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In its October Medicare Quarterly Provider Compliance Newsletter, the Centers for Medicare & Medicaid Services (CMS) recommend that clinical and administrative staff work together to ensure that all medical records are comprehensive and accurate. Achieving that goal may require a refresher course for some physicians and other providers who actually complete the documentation.


Listed below are a few proactive steps that hospital managers may want to take toward achieving that goal.


Inconsistent, Incomplete, Contradicting Information


According to CMS, RAC demonstration reviewers frequently discovered inconsistent medical record entries. The lesson here is that providers must ensure that all parts of the medical record are consistent, which includes (but isn’t limited to):


  • Assessments;
  • Treatment plans and physician orders;
  • Nursing notes;
  • Medication and treatment records; and
  • Other facility documents such as admission and discharge data, pharmacy records, etc.


In addition to inconsistent entries, providers also failed to adequately document significant changes in the patient’s condition or care issues that in some instances impacted the review determination.


Contradicting information also may cause a red flag, and it, like the above, may be easily rectified. Specifically, if an entry is made that contradicts previous information, documentation that explains the reason for that contradiction should be included. In addition, any information that affects billed services that is acquired after physician documentation is complete must be added to the existing documentation in accordance with accepted standards for amending medical record documentation.


Basic Rules


The medical record must contain sufficient documentation to demonstrate that the beneficiary’s signs and/or symptoms were severe enough to warrant the need for inpatient medical care. (More detailed information about this can be found in Chapter 6, Section 6.5.2 of Medicare’s Program Integrity Manual at http://www.cms.gov/manuals/downloads/pim83c06.pdf.)


Any pre-existing medical problems or extenuating circumstances that make admission of the beneficiary medically necessary should be documented. Factors that may result in an inconvenience to a beneficiary or family do not, by themselves, justify inpatient admission. Inpatient care rather than outpatient care is required only if the beneficiary’s medical condition, safety, or health would be significantly and directly threatened if care was provided in a less intensive setting.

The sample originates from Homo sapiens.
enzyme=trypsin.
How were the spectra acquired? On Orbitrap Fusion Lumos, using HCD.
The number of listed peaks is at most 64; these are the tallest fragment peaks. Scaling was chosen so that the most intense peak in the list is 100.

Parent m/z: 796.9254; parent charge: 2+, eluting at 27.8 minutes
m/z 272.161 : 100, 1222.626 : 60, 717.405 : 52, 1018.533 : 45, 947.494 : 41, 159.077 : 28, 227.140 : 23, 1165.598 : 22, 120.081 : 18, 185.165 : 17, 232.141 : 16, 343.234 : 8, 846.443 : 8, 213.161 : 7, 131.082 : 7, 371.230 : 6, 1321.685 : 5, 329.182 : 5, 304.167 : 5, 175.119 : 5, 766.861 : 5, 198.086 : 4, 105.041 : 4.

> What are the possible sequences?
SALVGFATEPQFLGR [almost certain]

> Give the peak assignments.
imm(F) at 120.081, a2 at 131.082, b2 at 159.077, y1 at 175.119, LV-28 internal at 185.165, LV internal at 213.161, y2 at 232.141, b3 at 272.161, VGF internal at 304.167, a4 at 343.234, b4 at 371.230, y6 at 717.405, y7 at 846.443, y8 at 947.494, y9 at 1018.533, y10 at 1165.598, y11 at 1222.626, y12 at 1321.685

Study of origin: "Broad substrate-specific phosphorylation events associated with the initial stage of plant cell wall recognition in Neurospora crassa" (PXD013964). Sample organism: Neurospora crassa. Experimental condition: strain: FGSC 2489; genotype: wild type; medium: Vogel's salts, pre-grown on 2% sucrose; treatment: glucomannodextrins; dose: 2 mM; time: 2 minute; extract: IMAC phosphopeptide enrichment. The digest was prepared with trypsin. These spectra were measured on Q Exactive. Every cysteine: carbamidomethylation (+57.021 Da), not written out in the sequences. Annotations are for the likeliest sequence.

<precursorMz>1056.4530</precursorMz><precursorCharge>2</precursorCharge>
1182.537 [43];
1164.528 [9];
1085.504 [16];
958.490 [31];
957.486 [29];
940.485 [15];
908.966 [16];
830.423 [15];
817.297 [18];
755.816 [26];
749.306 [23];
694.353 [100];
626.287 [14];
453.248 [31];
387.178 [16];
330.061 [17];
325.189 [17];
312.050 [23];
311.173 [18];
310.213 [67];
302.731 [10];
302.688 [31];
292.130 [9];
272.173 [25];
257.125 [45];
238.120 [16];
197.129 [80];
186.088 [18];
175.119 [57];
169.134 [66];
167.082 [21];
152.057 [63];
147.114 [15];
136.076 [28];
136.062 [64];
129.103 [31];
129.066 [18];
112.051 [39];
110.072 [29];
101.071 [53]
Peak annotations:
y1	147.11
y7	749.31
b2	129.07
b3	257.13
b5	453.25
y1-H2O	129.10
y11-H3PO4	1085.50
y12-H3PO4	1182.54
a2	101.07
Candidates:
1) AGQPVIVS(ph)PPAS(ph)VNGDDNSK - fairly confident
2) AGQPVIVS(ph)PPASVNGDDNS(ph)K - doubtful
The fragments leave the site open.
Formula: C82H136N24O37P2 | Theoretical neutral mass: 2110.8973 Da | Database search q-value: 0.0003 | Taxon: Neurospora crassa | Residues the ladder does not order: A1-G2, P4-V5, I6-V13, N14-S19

There are several factors that providers should consider when making the decision to admit. For example:


  • The severity of the signs and symptoms exhibited by the patient;
  • The medical predictability of something adverse happening to the patient;
  • The need for diagnostic studies; and
  • The availability of diagnostic procedures at the time when and at the location where the patient presents.


Admissions of particular patients are not covered or noncovered solely on the basis of the length of time the patient actually spends in the hospital. (See Chapter 1, Section 10 of the Medicare Benefit Policy Manual at http://www.cms.gov/manuals/downloads/bp102c01.pdf.)


Documentation that is not legible has a direct affect on the RAC reviewer’s ability to support that the services billed were medical necessary and were provided in an appropriate setting. CMS encourages providers to ensure that all fields on documentation tools (such as assessments, flow sheets, checklists, etc.) are completed, as appropriate.



If a field is not applicable, CMS recommends that providers use an entry like “N/A” to show that the questions were reviewed and answered. Fields that are left blank often lead the reviewer to make an inaccurate determination.


Final Word


Last but not least, CMS encourages providers to comply with Medicare’s inpatient hospital policy and the AHA Coding Clinic guidance. In the absence of a specific Medicare policy, Medicare contractors may use clinical review judgment to assist in making a payment determination (See the Medicare Program Integrity Manual, Chapter 3, Section 3.14 at http://www.cms.gov/manuals/downloads/pim83c03.pdf .)


About the Author


Barbara Vandergrift, RN, BSN, MA, is a senior healthcare consultant with Medical Learning, Inc. (MedLearn®), St. Paul, MN. MedLearn is a nationally recognized expert in healthcare compliance and reimbursement. Founded in 1991, MedLearn delivers actionable answers that will equip healthcare organizations with their coding, chargemaster, reimbursement management and RAC solutions.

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